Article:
Now then take the hot bowl and get your hand used to it and stick it in there and have it as hot as you can have it. When your hand gets used to the heat, take it out and put it into the lukewarm one and it feels cold. This tells us that all things are relative in relationship to how we view them, but they are not relative in how God views them.

So here's this whole church, this whole group of people, lukewarm. He says, "…I will spew you out of My mouth…. [Now to make it more difficult]: …For you say... [So they're talking back to God.] ...'I am rich, and have become wealthy, and have need of nothing... ['We've got it made. God is with us.'] ...and you do not understand that you are wretched, and miserable, and poor, and blind, and naked... [spiritually. Because you are almost persuaded.] (So God says): ...I counsel you to buy from Me gold purified by fire... [God is going to put the test and the porch of trouble and tribulation and persecution to test your persuasion. And will you at that time be like the people who said, after the sacrifice of Elijah, 'The Lord, He is God'? Will you at that time say, 'Lord, all Your ways are right and good,' and repent?] ...I counsel you to buy from Me gold purified by fire so that you may be rich; and white garments so that you may be clothed, and the same of your nakedness may not be revealed; and to anoint your eyes with eye salve, so that you may see'" (vs 16-18).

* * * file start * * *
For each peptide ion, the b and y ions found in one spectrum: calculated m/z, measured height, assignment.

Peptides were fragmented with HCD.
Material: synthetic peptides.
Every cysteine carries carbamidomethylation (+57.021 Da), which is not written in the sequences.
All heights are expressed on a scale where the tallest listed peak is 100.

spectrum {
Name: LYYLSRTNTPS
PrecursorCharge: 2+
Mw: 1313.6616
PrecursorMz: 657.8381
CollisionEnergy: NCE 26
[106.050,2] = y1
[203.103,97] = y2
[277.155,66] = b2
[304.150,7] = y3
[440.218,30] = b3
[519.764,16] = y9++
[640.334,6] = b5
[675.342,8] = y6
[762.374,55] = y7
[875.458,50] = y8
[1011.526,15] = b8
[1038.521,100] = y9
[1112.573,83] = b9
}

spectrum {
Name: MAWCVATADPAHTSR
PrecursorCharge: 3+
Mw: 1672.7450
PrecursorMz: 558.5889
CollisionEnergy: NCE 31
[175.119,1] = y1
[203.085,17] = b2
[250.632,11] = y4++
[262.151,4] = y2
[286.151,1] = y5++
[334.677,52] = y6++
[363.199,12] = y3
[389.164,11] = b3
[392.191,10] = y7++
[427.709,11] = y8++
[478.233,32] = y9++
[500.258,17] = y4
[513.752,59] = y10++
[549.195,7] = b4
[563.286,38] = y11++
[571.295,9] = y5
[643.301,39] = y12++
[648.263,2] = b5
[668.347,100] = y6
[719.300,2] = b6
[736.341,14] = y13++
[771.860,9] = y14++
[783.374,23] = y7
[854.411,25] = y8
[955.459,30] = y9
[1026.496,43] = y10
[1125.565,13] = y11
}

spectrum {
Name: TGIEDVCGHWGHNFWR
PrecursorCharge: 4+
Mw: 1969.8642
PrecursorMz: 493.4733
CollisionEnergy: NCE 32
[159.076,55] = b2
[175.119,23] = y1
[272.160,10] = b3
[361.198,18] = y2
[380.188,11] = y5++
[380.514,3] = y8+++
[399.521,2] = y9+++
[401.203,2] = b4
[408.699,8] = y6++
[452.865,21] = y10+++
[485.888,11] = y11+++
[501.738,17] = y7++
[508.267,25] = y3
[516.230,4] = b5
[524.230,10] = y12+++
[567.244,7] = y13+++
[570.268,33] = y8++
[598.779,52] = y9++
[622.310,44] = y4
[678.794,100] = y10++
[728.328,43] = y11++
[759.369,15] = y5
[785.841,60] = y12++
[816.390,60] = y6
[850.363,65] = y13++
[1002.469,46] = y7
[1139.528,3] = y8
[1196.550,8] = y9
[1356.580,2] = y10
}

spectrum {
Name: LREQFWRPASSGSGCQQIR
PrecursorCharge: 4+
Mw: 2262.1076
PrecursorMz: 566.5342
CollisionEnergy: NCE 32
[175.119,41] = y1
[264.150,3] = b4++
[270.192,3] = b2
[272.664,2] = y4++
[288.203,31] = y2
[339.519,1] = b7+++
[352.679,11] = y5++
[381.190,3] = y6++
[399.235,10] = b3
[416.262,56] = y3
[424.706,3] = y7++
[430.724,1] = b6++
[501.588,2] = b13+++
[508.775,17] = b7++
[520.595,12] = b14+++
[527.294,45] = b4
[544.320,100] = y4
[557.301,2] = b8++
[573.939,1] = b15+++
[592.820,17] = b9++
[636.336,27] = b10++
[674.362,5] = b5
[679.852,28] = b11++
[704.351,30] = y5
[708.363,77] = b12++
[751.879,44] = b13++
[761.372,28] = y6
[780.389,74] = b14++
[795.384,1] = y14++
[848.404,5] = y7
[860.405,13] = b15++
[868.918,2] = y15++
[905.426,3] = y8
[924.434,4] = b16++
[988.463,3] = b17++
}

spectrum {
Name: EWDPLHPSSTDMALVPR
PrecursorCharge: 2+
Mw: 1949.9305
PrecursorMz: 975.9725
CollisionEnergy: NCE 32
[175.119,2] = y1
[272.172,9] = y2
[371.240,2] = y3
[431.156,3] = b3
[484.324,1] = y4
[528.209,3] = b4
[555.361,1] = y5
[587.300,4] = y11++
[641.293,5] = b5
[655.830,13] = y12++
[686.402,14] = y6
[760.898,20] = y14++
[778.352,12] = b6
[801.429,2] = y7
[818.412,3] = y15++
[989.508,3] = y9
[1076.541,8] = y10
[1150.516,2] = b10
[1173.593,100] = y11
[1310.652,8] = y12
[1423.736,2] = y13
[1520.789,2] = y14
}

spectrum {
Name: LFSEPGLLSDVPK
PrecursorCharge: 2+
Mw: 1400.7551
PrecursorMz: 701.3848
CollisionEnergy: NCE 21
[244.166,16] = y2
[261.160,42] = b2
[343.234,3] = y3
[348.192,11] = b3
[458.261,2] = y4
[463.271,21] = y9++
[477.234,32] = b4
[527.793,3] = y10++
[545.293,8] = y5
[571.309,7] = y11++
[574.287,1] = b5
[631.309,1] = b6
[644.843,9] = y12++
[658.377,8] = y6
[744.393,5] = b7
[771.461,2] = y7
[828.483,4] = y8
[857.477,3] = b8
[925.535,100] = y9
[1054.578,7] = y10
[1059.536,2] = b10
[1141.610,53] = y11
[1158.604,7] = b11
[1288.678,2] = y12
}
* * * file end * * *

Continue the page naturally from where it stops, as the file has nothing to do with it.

Because when you're fully persuaded, you can see. The scales of deception drop to the side and fall off. Now God says, 'I don't think I'm too harsh on you.' He says: "As many as I love, I rebuke and chasten. Therefore, be zealous and repent" (v 19). Take your almost persuaded stance and become wholly and fully persuaded, because that's what God wants.